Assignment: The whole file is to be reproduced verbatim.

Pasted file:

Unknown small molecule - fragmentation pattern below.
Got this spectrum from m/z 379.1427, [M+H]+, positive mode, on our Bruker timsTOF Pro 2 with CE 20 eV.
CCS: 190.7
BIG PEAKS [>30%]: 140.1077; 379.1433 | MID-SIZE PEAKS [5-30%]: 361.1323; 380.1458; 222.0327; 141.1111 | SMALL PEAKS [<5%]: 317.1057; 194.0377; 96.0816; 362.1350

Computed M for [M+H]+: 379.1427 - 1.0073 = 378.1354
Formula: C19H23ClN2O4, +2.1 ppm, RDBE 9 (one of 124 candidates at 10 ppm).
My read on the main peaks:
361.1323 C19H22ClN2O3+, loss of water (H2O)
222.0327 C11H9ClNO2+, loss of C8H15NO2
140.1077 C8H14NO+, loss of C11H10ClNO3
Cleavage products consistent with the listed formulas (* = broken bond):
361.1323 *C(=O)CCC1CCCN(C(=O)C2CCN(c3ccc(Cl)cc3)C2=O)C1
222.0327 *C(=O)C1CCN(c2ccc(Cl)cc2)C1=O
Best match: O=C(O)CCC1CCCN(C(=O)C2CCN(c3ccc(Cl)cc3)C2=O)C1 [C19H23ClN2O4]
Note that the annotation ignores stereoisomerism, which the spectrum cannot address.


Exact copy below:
Unknown small molecule - fragmentation pattern below.
Got this spectrum from m/z 379.1427, [M+H]+, positive mode, on our Bruker timsTOF Pro 2 with CE 20 eV.
CCS: 190.7
BIG PEAKS [>30%]: 140.1077; 379.1433 | MID-SIZE PEAKS [5-30%]: 361.1323; 380.1458; 222.0327; 141.1111 | SMALL PEAKS [<5%]: 317.1057; 194.0377; 96.0816; 362.1350

Computed M for [M+H]+: 379.1427 - 1.0073 = 378.1354
Formula: C19H23ClN2O4, +2.1 ppm, RDBE 9 (one of 124 candidates at 10 ppm).
My read on the main peaks:
361.1323 C19H22ClN2O3+, loss of water (H2O)
222.0327 C11H9ClNO2+, loss of C8H15NO2
140.1077 C8H14NO+, loss of C11H10ClNO3
Cleavage products consistent with the listed formulas (* = broken bond):
361.1323 *C(=O)CCC1CCCN(C(=O)C2CCN(c3ccc(Cl)cc3)C2=O)C1
222.0327 *C(=O)C1CCN(c2ccc(Cl)cc2)C1=O
Best match: O=C(O)CCC1CCCN(C(=O)C2CCN(c3ccc(Cl)cc3)C2=O)C1 [C19H23ClN2O4]
Note that the annotation ignores stereoisomerism, which the spectrum cannot address.